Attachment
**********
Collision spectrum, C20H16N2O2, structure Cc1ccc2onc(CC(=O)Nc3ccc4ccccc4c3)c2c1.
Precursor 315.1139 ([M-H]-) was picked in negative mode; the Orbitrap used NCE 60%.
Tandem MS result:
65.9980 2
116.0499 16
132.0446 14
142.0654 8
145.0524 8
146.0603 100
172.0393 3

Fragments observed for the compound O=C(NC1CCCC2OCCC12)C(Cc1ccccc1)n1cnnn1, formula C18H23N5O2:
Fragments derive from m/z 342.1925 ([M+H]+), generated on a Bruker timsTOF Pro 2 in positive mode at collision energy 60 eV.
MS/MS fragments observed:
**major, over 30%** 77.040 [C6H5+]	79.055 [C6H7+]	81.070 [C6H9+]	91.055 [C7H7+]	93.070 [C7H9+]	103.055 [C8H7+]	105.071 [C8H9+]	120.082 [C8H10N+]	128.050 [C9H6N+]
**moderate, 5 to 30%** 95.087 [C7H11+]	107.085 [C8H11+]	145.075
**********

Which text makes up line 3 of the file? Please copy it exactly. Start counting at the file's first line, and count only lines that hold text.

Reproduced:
Tandem MS result: